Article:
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Mike's Pilot Log: South to South Adventure

The Cobra man put two Egyptian Cobras near my trike.

After breakfast the Cobra man put two Egyptian Cobras near my trike (because it's called the Aerotrike Cobra) for photographs. He was nearly bitten a few times. The female is called Cyber Cobra because when she goes to town (I didn't ask which town) with the Cobra man - she apparently loves to spend time in the Internet cafés. The male Cobra (nearly two metres long) managed to get into my trike and disappeared between the tank and the fairing. Almost impossible to find him. Stripped the bags and some parts of the trike to find him. I had visions of a Cobra appearing on my lap in mid flight and me jumping off onto my carpet! I pulled the fuel hose out of one of the side bags and threw it at a local Moroccan hotel cleaner - he nearly died of fright. I think he may sue me. See the photos.

We packed and somehow managed to get airborne before the hill and the camels. Landed at the military airport near Tan Tan. Got a lift into Tan Tan with a fireman who charged us half the taxi fare. Later he tried to re-negotiate the arrangement and had to deal with ultra-experienced traveller, Olivier's tongue. Had another camel meat and vegetable Tajine. The kids in the street are very naughty and cheeky.

An interesting thing – it is virtually impossible to get constipated in Morocco. Somehow, you always land up eating something that gives you the runs – and I have a cast-iron stomach, so something has to be bad to make me sick!

Filled up and took off for the coast again. Fuel is much cheaper here. Landed at Cape Juby where the early (in approx. 1937) French mail service aircraft used to land for an overnight stop before flying further south to Senegal. From Senegal the route was across the Atlantic to Buenos Aires. Lots of pilots died in those early days – like half of them! Whenever they had engine failure and had to land in this part of the world they would either be shot or ransomed by the Maures …. the French Embassy used to then pay to get them released.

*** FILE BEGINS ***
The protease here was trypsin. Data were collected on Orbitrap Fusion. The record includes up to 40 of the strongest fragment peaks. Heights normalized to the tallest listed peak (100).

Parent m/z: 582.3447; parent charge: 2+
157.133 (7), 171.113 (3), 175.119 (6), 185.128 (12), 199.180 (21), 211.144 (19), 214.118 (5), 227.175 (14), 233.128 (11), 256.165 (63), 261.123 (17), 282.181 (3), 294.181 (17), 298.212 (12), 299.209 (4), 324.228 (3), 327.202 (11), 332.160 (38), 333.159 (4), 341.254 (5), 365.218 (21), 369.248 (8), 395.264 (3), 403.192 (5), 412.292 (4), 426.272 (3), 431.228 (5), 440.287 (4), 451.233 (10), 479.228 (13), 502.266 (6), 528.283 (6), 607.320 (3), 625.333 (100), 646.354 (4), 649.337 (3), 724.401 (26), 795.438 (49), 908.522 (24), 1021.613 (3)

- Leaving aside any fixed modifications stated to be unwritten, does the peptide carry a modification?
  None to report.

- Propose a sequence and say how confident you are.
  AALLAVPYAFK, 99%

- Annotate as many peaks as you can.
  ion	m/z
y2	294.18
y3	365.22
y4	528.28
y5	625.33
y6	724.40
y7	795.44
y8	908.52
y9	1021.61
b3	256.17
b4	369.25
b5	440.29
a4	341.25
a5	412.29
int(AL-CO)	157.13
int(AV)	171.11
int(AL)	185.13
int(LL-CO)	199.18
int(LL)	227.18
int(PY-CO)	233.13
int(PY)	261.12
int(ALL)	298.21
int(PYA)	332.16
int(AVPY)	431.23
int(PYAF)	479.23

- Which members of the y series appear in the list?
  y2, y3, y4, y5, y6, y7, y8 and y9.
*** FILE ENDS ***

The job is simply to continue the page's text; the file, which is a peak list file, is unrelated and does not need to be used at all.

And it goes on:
After two minutes the police arrived. Then the military arrived. The kids arrived, running hard from the town. The military and the police chased the kids away. Olivier went to town to phone the ATC at Laayoune to close our flight plan. He came back with food. We settled down for the night in the middle of the runway with two military guards and two police guards. Vehicles kept arriving in the night to change the guards and to make sure we were sleeping OK. Slept badly –  dreams of life at home and business. Slept on our carpets. My carpet started moving in the night – one of the guards shouted at it in Arabic and it stopped. I must learn to fly / drive this thing before I have an accident.

The wind came up strong in the night – moved the trikes to keep them from blowing over.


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